The new Sentral Brickfields 3-storey commercial complex is located next to the Sri Kandaswamy Temple, offering 22 exclusive retail outlets with free parking and easy access via the Jalan Istana road. The new Sonali business showroom is located in this building. The tagline for Sentral Brickfields is The Riverside Family Center in Little India

Infrastructure and facilities[edit]

Police station[edit]

The Brickfields police station closed end of 2010 and was temporarily relocated to Sri Petaling. The Brickfields District Police is one of the four police district headquarters in Kuala Lumpur. Its jurisdiction covers, among others, the area of Bangsar, Bukit Damansara, Taman Tun Dr Ismail, Taman Desa, Jalan Klang Lama, and Sri Petaling.[4]


There are many schools located at Brickfields.

Secondary schools:

Primary schools:

  • SK La Salle Brickfields 1 & 2
  • SK Brickfields 1 & 2
  • SK St. Theresa (1) & (2)
  • Methodist Girls School 1
  • SRJK (T) Vivekananda
  • SRJK (C) St Theresa

Private schools:


  • Brickfields Asia College
  • Methodist College Kuala Lumpur

Cultural/social organisations[edit]

  • YMCA
  • Sasana Abhiwurdhi Wardhana Society - Sinhalese based organisation
  • Temple of Fine Arts
  • Malaysian Association of the Blind
  • Rukun Tetangga Sektor Brickfields – A government base social body for Brickfields residents.
  • The Society For Deaf in Selangor And Federal Territory – A civil rights organisation for deaf and hard of hearing individuals. Formed in 1975.


Brickfields has evolved from a residential to a commercial extension of downtown Kuala Lumpur. The KL Sentral development project is one of Kuala Lumpur's most significant development projects encompassing an area of 290,000 square metres. It includes the KL Sentral transportation hub, two hotels, condominiums, shopping complexes, a clubhouse, office buildings, as well as a convention and entertainment centre. Much of it is built on the former Keretapi Tanah Melayu marshalling yard here in Brickfields. The overall project is expected to be completed in 2012.

The rapid evolvement has left parts of Brickfields suspended in time. One can find small village type housing amidst the high-rise modern living complexes being constructed. There have been efforts to clean up the area of Brickfields outside the KL Sentral development area. Recently Brickfields' image as a notorious area with a high incidence of crime is slowly disappearing. There are brothels and massage parlors in Jalan Hicks and Jalan Thambipillay where prostitutes ply their trade.[5]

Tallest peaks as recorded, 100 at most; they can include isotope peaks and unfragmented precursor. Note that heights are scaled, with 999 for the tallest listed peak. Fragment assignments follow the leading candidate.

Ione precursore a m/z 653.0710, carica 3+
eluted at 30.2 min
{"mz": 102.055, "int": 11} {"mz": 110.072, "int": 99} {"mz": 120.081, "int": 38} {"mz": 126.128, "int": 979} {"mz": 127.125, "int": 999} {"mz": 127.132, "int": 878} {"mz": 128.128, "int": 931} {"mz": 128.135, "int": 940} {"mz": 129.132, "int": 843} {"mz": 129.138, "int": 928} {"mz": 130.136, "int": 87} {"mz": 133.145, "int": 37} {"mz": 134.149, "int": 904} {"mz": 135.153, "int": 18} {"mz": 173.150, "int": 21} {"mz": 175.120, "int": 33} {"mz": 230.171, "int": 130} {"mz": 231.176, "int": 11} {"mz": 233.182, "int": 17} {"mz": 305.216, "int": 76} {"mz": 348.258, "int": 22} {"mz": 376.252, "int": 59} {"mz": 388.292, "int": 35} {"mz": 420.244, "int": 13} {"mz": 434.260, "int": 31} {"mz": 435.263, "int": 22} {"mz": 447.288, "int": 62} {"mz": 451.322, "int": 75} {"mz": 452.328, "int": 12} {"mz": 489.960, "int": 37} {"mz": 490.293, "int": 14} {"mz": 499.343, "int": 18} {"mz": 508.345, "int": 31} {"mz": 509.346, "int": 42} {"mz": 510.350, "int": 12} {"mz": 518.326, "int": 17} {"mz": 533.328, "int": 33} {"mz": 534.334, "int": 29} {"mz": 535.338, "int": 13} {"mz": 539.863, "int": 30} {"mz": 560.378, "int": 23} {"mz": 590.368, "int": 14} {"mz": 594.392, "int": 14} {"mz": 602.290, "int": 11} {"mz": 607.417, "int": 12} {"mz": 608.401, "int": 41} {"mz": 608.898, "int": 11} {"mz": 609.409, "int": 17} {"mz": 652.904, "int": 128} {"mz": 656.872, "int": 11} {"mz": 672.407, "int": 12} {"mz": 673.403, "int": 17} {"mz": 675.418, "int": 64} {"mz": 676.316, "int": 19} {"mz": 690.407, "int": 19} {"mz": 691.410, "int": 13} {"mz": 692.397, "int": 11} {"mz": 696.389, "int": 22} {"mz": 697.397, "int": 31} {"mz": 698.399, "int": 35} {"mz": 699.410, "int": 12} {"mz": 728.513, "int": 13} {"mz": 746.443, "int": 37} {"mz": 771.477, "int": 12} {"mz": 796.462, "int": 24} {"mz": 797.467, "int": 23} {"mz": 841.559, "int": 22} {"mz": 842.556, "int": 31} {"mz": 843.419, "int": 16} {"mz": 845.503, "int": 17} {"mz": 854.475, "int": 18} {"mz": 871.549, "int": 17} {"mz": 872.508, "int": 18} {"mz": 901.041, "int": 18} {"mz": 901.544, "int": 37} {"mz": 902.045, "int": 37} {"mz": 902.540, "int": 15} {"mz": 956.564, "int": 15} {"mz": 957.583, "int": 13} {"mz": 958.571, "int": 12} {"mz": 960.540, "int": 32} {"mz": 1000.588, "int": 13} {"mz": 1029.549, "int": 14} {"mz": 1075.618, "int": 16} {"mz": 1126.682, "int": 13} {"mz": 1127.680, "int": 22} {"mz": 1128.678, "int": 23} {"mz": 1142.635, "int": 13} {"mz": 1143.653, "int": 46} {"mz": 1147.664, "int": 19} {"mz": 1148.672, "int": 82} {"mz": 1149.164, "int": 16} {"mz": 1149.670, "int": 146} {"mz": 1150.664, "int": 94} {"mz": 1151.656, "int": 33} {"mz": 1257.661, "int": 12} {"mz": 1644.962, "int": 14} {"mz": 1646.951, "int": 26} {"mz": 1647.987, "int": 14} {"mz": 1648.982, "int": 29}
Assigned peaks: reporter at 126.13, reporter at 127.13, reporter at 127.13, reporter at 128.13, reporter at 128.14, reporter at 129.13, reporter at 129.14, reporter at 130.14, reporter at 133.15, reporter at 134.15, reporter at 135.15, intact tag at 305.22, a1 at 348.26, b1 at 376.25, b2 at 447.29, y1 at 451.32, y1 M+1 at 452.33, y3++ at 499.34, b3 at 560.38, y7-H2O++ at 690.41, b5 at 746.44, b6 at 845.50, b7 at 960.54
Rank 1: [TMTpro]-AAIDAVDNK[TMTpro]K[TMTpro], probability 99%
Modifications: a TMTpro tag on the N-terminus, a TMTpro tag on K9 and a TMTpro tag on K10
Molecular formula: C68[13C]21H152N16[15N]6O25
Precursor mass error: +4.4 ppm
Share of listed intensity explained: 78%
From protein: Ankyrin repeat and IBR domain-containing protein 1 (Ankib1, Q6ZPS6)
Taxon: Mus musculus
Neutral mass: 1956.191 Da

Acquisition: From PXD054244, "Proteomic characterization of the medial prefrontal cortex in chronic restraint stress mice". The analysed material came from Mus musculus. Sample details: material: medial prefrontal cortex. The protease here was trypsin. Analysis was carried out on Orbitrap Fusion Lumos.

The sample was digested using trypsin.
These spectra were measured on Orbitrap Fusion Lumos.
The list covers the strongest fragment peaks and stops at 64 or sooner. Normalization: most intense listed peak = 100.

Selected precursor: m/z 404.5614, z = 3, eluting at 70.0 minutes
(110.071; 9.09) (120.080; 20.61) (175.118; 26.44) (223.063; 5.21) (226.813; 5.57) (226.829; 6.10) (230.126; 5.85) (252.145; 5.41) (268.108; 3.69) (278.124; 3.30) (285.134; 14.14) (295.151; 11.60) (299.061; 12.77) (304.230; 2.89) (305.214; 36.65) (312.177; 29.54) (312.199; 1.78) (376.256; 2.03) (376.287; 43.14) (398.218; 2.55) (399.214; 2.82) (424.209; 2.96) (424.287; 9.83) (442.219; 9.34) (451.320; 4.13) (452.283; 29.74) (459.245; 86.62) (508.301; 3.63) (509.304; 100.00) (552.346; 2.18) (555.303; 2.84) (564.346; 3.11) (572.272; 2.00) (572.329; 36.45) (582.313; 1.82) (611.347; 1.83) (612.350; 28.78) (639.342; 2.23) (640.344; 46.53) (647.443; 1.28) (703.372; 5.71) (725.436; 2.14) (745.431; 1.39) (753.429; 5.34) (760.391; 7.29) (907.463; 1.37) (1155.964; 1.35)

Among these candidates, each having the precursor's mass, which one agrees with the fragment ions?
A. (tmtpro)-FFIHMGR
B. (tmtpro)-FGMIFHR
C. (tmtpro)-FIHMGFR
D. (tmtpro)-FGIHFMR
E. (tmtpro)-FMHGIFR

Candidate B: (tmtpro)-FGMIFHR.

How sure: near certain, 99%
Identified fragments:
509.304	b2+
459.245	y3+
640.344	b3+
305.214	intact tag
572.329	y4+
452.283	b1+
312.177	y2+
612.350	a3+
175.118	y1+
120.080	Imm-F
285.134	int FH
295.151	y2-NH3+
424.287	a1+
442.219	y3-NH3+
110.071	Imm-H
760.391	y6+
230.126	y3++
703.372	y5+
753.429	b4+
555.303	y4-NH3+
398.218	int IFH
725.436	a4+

View of KL Sentral at dusk

Brickfields can be accessed through many ways:

The combination of the commercial activity, schools and residential traffic and Brickfields' location as one of the major access points into and out the city frequently results in bad traffic congestion in the mornings and evenings.

Prominent personalities[edit]


  1. ^ "Archived copy". Archived from the original on 16 February 2016. Retrieved 9 February 2016.CS1 maint: archived copy as title (link)
  2. ^ "Kuala Lumpur". Encyclopædia Britannica. Retrieved 6 December 2007.
  3. ^ "Buddhist Maha Vihara". Retrieved 16 May 2020.
  4. ^ Direktori, Polis Diraja Malaysia. Retrieved 10 April 2007.
  5. ^ Hunter, Murray (28 July 2015). "Why Kuala Lumpur could be on its way to becoming the sex capital of Asia". Asian Correspondent. Retrieved 28 November 2017.

Further reading[edit]

Baxstrom, Richard (2008). Houses in Motion: The Experience of Place and the Problem of Belief in Urban Malaysia. Stanford: Stanford University Press. 304 pp. ISBN 9780804758918.

Baxstrom, Richard (2010). Transforming Brickfields: Development and Governance in a Malaysian City. Singapore: National University of Singapore Press. 283 pp. ISBN 9971694948.

Moses, Balan (2007). Brickfields: A Place, A Time, A Memory. Kuala Lumpur. 207 pp. ISBN 9789834150525.

Willford, Andrew (2006). Cage of Freedom: Tamil Identity and the Ethnic Fetish in Malaysia. Ann Arbor: University of Michigan Press. 360 pp. ISBN 9780472069569.

External links[edit]